Intelligent design news and discussion for July 1st to August 9th, 2011.
Did the ID movement miss me whilst I was gone? Maybe, maybe not. I don’t pretend to believe I’m important enough to be noticed, so I’ll leave that there. But then again, I don’t blog to necessarily be noticed and to directly engage with the ID crowd: I blog in order to disseminate correct information and to share a passion for science and demonstrable truth (as tacky as that phrase is - I apologise).
So, yes, this is a TWiID [...]
» Continue reading “These Weeks in Intelligent Design – 09/08/11″
Emails. I get them, sometimes. They’re mostly corrections (usually minor, thank goodness), links to things I might find interesting and/or undeserved thanks for what I write, but sometimes I get questions or challenges, usually from ID proponents and creationists. Because the emails are relatively infrequent, I’m happy to respond, but I often feel like I could educationally capitalise on the time I spend writing them by posting the original email and my response to the blog
Everyone does eventually, and when they do, the International Society for the Study of Origins of Life will be there for them – with 214 pages of abstracts (PDF) from their 2008 symposium.
It’s a fascinating read for those interested in current abiogenesis hypotheses and models, but be warned: you’ll need to search for keywords of interest (like “ribozyme” or “hydrothermal”) if you want to move around the document quickly, there’s just too much in there!
Hat-tip to Cassandra’s Tears for forcing me to happily [...]
» Continue reading “Want to be slowly crushed to death by the abstracts of abiogenesis papers?”
Today science’s link is Exploring Life’s Origins.
Every once in a while you come across an effort at science communication that really knocks you off your feet. Exploring Life’s Origins (ELO) is one such effort. In fact, it’s not accurate to describe it as merely an “effort” – it’s a masterpiece.
In collaboration with Jack Szostak (co-winner of the 2009 Nobel Prize for Physiology or Medicine, and Professor of Genetics at Harvard Medical School), Janet Iwasa produced ELO as a way to “use molecular illustration and [...]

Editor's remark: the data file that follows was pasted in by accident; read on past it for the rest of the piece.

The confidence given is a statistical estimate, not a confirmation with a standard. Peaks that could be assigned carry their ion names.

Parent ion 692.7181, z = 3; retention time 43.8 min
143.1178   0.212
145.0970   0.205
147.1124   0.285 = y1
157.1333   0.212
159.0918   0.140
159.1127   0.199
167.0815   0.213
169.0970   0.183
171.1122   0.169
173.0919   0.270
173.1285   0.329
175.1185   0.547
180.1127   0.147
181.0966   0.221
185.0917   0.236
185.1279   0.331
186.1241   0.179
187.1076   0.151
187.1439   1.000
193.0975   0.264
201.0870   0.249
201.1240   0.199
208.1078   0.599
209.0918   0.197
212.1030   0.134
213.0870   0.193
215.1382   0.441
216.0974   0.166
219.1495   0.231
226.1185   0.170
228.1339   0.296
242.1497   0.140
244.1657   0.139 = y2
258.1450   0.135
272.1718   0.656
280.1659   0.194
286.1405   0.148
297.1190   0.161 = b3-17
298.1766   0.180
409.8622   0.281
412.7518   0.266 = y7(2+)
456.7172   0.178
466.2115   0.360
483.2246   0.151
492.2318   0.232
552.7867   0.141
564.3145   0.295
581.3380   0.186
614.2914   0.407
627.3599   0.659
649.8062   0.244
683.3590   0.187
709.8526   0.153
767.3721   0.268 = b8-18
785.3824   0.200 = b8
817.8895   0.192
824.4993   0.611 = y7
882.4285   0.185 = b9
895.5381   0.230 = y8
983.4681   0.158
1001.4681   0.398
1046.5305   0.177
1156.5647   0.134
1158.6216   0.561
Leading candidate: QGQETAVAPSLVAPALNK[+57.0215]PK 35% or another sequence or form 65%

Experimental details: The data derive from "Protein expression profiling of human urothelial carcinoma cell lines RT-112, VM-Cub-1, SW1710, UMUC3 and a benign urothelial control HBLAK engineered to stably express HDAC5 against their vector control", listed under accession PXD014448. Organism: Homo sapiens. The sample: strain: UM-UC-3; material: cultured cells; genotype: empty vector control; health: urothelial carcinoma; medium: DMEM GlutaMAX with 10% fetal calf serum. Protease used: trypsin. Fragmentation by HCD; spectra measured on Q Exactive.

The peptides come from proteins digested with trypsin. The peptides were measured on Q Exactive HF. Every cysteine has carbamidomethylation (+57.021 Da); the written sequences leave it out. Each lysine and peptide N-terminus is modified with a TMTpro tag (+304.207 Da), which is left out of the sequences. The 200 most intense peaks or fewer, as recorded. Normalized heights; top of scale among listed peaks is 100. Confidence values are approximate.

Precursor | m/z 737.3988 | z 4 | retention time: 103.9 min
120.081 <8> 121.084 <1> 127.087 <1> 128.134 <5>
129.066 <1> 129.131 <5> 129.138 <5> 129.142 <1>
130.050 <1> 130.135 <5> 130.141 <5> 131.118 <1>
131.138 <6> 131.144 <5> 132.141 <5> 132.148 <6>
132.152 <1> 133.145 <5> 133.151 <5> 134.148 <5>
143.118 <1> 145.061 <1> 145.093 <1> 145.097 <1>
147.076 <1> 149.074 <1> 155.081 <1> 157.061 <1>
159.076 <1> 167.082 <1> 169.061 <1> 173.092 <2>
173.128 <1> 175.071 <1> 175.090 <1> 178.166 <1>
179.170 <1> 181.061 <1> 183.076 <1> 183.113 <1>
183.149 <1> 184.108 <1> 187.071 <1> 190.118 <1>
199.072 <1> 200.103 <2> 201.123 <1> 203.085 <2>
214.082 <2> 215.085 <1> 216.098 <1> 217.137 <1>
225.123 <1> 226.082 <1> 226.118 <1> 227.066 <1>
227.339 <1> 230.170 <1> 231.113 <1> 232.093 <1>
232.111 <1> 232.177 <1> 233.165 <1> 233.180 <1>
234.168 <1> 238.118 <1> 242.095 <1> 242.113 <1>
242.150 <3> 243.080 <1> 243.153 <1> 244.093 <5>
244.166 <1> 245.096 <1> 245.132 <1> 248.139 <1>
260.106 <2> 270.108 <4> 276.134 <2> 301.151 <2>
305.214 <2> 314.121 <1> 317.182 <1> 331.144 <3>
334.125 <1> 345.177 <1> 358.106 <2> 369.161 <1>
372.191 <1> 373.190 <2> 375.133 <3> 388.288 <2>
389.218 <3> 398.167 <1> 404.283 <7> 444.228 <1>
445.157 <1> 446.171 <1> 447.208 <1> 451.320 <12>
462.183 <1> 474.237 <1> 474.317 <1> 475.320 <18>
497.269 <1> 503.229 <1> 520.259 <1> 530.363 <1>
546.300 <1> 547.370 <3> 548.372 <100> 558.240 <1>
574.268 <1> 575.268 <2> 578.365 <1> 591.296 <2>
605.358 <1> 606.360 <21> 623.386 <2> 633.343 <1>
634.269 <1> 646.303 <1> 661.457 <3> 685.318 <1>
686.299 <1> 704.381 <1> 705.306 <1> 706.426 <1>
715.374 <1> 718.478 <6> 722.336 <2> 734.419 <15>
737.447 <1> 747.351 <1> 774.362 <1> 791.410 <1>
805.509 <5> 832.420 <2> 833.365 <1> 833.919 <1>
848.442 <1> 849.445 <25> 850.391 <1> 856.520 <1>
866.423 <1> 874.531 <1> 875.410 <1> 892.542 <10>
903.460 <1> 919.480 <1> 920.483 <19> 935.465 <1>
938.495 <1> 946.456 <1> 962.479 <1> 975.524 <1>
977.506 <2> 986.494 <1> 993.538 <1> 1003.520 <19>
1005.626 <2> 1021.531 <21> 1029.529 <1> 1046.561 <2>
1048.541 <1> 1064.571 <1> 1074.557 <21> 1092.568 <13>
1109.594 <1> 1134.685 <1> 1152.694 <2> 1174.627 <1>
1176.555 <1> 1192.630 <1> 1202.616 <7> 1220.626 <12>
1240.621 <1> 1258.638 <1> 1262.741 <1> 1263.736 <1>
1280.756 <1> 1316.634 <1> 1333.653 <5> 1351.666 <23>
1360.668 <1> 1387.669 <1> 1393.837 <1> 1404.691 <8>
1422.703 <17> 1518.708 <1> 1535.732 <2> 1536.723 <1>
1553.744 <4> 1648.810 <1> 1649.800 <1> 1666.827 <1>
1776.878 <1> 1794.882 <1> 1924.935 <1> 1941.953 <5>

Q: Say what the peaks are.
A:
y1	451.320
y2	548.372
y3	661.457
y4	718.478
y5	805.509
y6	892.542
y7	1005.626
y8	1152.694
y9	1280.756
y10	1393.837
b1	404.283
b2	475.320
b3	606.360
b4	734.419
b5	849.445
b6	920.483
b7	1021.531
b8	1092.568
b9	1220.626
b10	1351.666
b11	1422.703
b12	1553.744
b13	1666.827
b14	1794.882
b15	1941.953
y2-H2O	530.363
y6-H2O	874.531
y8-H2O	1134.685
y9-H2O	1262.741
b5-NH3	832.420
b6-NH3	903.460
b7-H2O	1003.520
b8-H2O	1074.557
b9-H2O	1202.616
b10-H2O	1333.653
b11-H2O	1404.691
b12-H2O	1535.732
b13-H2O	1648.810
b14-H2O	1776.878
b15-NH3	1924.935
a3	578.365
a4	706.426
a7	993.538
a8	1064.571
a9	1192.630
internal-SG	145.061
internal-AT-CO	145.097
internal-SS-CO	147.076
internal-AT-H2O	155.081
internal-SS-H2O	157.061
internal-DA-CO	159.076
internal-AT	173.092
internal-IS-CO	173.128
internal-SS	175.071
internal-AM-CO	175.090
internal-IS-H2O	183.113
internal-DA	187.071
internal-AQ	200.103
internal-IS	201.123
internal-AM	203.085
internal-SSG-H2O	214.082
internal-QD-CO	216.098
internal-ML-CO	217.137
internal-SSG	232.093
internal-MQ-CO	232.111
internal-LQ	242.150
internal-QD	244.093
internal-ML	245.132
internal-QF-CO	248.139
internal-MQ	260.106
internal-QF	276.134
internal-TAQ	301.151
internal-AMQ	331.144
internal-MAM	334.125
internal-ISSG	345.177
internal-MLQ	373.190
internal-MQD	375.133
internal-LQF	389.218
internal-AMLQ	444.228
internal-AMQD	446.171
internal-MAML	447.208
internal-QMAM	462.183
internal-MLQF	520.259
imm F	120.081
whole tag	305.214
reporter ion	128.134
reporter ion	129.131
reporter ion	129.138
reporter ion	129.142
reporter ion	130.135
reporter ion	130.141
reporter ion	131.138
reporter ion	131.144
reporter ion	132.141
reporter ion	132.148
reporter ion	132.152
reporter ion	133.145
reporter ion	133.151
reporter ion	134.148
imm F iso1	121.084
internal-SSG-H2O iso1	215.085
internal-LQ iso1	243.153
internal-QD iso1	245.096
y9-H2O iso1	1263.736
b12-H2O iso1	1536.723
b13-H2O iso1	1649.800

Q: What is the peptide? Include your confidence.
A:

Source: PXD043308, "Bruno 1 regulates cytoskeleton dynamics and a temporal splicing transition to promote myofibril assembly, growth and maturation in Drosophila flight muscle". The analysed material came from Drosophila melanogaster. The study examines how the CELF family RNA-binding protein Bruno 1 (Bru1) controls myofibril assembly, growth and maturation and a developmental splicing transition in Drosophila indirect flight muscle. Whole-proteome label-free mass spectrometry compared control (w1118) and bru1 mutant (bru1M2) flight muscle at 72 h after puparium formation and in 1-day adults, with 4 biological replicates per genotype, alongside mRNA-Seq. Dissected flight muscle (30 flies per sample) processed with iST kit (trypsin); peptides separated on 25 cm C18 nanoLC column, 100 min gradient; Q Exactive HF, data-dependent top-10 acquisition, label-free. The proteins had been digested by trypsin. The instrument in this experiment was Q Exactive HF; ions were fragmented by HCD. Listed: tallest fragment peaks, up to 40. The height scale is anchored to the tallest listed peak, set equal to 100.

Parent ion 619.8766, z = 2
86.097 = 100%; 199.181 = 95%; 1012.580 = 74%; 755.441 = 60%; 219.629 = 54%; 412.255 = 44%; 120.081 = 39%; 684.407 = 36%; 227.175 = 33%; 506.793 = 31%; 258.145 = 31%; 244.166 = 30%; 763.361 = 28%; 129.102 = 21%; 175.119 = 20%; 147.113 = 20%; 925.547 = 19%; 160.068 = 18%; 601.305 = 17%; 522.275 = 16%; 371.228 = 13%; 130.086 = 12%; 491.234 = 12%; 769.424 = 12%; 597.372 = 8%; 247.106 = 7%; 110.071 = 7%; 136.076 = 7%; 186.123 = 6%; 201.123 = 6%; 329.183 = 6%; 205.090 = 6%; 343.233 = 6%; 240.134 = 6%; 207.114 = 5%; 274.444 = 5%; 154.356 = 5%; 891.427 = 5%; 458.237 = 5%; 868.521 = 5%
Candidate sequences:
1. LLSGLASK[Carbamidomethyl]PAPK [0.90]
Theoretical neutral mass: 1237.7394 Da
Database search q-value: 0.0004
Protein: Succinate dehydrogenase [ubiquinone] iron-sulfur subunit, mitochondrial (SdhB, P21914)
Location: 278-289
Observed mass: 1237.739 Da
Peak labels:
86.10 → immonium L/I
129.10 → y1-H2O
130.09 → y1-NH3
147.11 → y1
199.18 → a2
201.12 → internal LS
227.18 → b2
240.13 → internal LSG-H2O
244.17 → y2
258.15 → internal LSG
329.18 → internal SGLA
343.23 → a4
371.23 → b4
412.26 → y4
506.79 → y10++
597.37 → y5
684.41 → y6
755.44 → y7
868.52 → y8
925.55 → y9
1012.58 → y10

» Continue reading “Monday Science Link – Exploring Life’s Origins”
Intelligent design news from the 29th of September to the 5th of October, 2010.
Another week, another round of blog posts by intelligent design proponents. Much like last week, it’s more of the same – in fact, the ID movement revolves around a series of patterns that someone can easily identify if they have spent time sussing them out. One common pattern starts off with the “Scientific Study X supports ID because it goes against a tenant of ‘Darwinism’ that we have arbitrary defined as necessary for its continuation as [...]
» Continue reading “This Week in Intelligent Design – 05/10/10″
…such as Denyse O’Leary and basically every other member of the Discovery Institute (run-of-the-mill creationists might find this applicable to themselves as well):
If certain origin of life experiments are invalid because they involve intelligent agents setting their starting conditions to certain levels of complexity, are historical re-enactments and museum exhibits also invalid?
Both involve humans setting up conditions in order to observe what happened when those conditions existed in the past, even though direct overseeing intelligence was not responsible for their previous occurrence in history.
» Continue reading “Just a question for intelligent design proponents hostile to abiogenesis…”
Christmas and New Years got the better of me for the past two weeks, but I’m going to make it up to you with nothing but news stories about evolution. I do treat you well, don’t I?
- Prions capable of evolution (Now you have even more reason to be hysterically scared about prion diseases…)
- Even killer whales cannot escape the pull of evolution (Soon they’ll be evolving into the fabled human-eating niche!)
- Eight percent of the human genome is bornaviral in [...]
» Continue reading “Saturday Morning Miniblog Update – Extra Evolution!”
Denyse O’Leary, one of the common contributors to the pro-ID blog Uncommon Descent, has a regular competition that she runs every once in a while, called the Uncommon Descent Contest. Inventive title, but that’s beside the point. It’s up to No. 9 at the moment, and with a copy of Stephen C. Meyer’s Signature in the Cell up for grabs, I’m not surprised it’s lasted this long.
The contest works as follows: O’Leary asks a question to the blog’s community related to evolution and intelligent design. For example, [...]
» Continue reading “O’Leary’s queries about life’s origin”
After I finished the DNA Predictions on Cornelius Hunter’s Darwin’s Predictions website, I felt something lacking in my life. It felt as if I had a large, Cornelius-shaped hole in my Internet experience. I was craving his wit, his sense of humour, his unique writing style that always had me coming back for more. Yes, I realised I was totally addicted to bass him. So, without wasting any time, expect perhaps spending quite a few hours at school and sleeping, I’ve come back to fulfil [...]
» Continue reading “Cornelius Hunter’s Darwin Predictions – Evolution has hundreds of millions of years available”
This breakdown is more from Cornelius Hunter’s Darwin’s Predictions website, focusing on the last of his DNA predictions, this time about the fundamental molecular processes of the cell and how predictions made about them by Darwinian evolution have been thoroughly falsified. This is true? Is it even a prediction of evolutionary theory like Cornelius says it is? We shall see, we shall see…
Article link: DNA Predictions: Fundamental molecular processes, by Cornelius Hunter